On the third day, after Esther has wept and prayed, she appeared before the King unbidden, and the angered king had fury blazing in his eyes. A sudden change to ‘white notation’ occurs at this point in the score, as the choral historicus relates how Esther turned pale. At this point, God turned Ahasuerus’s arrogance to kindness and, fearing for Esther, he leaps from his seat and, holding Esther in his arms, speaks to her lovingly. In a beautiful solo air, Ahasuerus tells her that the decree was not made for her, but for others, and she shall not die; and Ahasuerus asks her what she wishes and tells her that he would grant her half his kingdom. Esther asks that Haman be brought to a second banquet that she has arranged. Ahasuerus orders that Haman come according to the queen’s request. At this news, Haman leaves the palace joyfully, but grows indignant when Mordecai refuses to rise to honor him. In a solo air, Haman express his displeasure with Mordecai and the Three officers relate how Haman ordered a gallows built for Mordecai.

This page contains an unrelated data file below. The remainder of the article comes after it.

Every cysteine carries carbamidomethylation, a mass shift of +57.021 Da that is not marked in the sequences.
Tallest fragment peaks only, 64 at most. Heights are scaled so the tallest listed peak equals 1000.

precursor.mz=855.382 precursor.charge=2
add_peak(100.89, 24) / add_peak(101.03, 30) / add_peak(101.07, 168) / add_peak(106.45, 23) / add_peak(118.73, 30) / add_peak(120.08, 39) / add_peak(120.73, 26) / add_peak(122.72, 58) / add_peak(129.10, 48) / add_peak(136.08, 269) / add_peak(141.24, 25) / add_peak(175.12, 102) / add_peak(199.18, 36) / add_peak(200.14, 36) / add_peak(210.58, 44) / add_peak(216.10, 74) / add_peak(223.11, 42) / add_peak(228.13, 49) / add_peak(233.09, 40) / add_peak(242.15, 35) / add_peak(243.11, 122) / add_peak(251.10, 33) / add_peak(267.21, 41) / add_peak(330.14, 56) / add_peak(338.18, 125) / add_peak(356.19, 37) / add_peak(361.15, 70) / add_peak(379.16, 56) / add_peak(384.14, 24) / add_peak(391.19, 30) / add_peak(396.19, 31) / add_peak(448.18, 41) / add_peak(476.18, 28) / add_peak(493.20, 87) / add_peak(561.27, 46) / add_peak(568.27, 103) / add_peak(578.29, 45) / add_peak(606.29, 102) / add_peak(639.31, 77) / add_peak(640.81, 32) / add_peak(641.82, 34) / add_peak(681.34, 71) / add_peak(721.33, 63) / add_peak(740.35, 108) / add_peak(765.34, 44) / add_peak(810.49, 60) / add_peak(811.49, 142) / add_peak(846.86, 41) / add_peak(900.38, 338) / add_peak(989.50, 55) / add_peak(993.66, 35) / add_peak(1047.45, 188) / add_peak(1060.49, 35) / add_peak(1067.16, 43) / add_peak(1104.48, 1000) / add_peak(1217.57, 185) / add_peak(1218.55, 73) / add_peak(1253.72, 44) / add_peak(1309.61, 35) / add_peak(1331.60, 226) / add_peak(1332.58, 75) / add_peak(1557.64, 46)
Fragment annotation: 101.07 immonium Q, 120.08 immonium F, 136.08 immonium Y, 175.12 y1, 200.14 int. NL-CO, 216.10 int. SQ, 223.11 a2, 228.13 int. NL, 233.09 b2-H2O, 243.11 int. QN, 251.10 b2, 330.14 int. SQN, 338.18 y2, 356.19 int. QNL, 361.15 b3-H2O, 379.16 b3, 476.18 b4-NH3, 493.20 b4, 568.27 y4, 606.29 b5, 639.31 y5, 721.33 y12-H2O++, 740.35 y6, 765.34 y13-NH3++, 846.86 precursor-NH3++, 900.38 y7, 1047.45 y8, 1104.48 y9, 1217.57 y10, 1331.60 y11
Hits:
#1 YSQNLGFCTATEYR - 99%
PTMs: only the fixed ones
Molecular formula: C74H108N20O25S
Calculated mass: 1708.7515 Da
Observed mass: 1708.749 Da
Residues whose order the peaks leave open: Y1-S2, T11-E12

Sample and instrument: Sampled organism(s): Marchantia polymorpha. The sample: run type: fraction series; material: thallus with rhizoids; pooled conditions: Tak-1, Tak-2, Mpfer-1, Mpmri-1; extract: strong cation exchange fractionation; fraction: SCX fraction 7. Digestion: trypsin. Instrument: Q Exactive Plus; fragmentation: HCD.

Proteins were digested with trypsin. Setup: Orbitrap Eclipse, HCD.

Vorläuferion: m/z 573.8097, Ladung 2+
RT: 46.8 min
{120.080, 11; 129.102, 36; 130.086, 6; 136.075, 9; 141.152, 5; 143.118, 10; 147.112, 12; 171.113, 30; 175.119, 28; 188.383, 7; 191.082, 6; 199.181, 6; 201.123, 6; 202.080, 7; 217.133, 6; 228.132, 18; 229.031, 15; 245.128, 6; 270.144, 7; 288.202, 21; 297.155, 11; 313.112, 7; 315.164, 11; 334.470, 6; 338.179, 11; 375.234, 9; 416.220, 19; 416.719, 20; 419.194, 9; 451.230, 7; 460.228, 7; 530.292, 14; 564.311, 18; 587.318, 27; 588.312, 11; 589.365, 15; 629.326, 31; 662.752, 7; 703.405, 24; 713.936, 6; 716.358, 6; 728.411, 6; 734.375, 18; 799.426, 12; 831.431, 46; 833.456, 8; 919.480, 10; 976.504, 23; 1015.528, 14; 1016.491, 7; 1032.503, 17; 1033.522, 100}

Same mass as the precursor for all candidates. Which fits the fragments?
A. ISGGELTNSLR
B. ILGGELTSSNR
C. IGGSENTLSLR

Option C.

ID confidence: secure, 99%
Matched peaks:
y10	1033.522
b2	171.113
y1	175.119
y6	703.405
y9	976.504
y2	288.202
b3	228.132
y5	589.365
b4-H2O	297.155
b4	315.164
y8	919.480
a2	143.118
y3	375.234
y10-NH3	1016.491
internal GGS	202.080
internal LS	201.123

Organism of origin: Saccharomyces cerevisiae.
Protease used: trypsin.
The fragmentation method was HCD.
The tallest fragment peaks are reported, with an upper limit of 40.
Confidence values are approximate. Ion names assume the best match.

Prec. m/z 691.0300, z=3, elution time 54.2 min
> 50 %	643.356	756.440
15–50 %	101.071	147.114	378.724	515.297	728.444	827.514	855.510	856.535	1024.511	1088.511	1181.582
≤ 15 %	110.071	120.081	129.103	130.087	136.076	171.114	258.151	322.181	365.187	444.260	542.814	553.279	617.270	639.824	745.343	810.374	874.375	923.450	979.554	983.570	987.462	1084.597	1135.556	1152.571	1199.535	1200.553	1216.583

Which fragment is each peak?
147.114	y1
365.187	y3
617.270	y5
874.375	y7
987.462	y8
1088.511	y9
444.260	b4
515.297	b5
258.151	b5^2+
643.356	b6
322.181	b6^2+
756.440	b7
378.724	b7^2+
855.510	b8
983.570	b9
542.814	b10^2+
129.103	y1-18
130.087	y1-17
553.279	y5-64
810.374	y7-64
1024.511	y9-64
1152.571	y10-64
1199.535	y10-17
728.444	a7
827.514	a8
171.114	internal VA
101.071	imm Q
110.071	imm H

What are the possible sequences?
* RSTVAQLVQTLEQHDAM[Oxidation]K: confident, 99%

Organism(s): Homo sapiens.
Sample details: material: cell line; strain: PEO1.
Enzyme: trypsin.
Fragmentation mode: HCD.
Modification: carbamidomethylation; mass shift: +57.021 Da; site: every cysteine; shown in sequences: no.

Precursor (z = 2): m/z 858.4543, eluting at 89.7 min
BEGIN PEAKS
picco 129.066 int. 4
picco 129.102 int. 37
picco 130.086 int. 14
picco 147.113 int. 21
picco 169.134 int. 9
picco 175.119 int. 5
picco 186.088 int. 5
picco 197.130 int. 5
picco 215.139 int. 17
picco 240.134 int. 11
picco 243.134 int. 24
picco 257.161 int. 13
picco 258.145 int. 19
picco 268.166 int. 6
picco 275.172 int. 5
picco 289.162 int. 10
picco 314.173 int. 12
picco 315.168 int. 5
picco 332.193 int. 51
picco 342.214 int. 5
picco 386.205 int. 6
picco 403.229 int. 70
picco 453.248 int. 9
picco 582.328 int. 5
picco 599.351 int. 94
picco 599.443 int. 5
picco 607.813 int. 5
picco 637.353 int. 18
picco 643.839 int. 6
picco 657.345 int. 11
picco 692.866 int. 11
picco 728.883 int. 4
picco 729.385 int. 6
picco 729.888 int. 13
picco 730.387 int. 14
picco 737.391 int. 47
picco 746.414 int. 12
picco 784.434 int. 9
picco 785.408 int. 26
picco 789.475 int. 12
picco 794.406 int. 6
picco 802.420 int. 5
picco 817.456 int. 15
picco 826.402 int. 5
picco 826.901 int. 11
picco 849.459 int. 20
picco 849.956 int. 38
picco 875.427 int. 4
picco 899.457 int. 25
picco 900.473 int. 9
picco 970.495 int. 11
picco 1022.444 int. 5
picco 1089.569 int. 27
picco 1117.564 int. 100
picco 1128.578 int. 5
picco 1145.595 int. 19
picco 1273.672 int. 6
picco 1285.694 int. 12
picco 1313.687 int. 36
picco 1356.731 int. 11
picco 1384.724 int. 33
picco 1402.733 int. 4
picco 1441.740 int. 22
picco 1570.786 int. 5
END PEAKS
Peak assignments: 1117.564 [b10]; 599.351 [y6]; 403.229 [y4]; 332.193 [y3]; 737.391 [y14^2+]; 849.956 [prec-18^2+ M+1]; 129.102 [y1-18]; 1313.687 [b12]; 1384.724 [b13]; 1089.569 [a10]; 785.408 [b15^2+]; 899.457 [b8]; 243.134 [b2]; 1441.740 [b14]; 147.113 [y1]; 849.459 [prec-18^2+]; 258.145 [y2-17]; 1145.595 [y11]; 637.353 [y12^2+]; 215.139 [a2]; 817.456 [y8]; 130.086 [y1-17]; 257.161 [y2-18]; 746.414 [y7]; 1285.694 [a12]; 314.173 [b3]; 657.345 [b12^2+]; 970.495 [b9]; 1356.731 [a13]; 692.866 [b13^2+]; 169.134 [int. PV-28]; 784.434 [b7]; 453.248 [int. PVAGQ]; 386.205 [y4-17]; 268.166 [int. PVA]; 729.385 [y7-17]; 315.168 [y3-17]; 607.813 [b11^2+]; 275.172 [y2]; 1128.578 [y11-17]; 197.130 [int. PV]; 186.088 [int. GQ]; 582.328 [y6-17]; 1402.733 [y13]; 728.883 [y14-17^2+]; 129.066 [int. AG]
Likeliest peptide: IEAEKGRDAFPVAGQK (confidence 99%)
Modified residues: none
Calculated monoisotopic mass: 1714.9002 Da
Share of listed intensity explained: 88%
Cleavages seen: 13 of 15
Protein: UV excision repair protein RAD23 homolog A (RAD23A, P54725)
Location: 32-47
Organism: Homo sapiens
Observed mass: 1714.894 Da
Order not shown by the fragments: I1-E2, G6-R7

Ahasuerus suffers from insomnia that night and requests the court recorders read to him to help him sleep. There he learns of the services rendered by Mordecai in the plot against his life. When he asks the three officers what reward Mordecai has received, he learns that Mordecai has not received any recognition for saving the king’s life. Just then, Haman appears to request that Mordecai be hanged. But Ahasuerus asks Haman what should be done for the man that the king wishes to honor. Thinking that the man that the king is referring to is himself, Haman says in a pretentiously noble aria that the man should be dressed in the king’s royal robes and led around on the king’s royal horse, while a herald calls: “See how the king honors a man he wishes to reward!” To Haman’s horror and surprise, the king commands Haman to do precisely this for Mordecai. After leading Mordecai’s parade, Haman returns in mourning to his wife and friends, and is then was summoned to Esther’s banquet.